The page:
[Thesis]. Manchester, UK: The University of Manchester; 2014.
This thesis investigates the production and consumption of the independent music sector
in South Korea in the digital age. It examines the value of music and how it is created
in the digital age. Thus, it suggests the impacts of the Internet for consumers and
producers. The investigation is based on the view that there has been a transition
to value co-creation by consumers and producers, away from the traditional view of
value being produced by firms alone, and that this value can be symbolic, emotional
and experiential. The thesis shows that this transition has indeed occurred in the
music industry. To investigate value and value creation in popular music in the digital
age, an in-depth single case study of the independent music industry in South Korea
is conducted. Qualitative data was collected, using semi-structured interviews, from
independent music consumers and independent record labels. This research reveals that
consumers’ music consumption is made up of both information-processing and experiential
behaviours. Their desire to minimize the inappropriateness and maximize the appropriateness
of independent music and its culture contributes to its sustainment and expansion.
This research also reveals the online practices of consumers, categorized into three
themes: acquisition, relationship and engagement. In addition, the examination of
music communities in South Korea shows that consumers are resource integrators. It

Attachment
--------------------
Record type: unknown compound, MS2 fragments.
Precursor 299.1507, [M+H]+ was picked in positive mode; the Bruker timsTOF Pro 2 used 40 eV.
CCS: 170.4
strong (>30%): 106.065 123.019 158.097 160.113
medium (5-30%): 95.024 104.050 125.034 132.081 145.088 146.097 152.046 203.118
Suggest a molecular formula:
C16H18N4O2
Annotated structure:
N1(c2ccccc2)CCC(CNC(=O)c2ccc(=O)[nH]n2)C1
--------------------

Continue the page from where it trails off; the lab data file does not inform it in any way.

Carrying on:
reveals that the consumption communities are organized and maintained through various
operant resources of the participants. The data from the independent record labels
reveals that they are trying hard to interact with consumers and benefit from the
new media. They are found to conduct four value (co)creation strategies: contacting,
bonding, spreading and managing. Finally, this research shows that difficulties in
utilizing social media can be categorized into the following: adaptability, uncontrollability,
representability and applicability. The key contributions of this research are as
follows: Firstly, it extends our understanding of the symbolic consumption of music.
Secondly, it identifies a form of consumption community, which can be termed a ‘co-creative
consumption community’. Lastly, it demonstrates the value (co)creation practices used
by consumers and the strategies used by producers. These findings extend the existing
knowledge and suggest new evidence that contributes to an increased understanding
of the concept of value co-creation, and to consumer research in general. In addition,
the findings will benefit marketers and producers, especially in cultural industries
such as the music industry.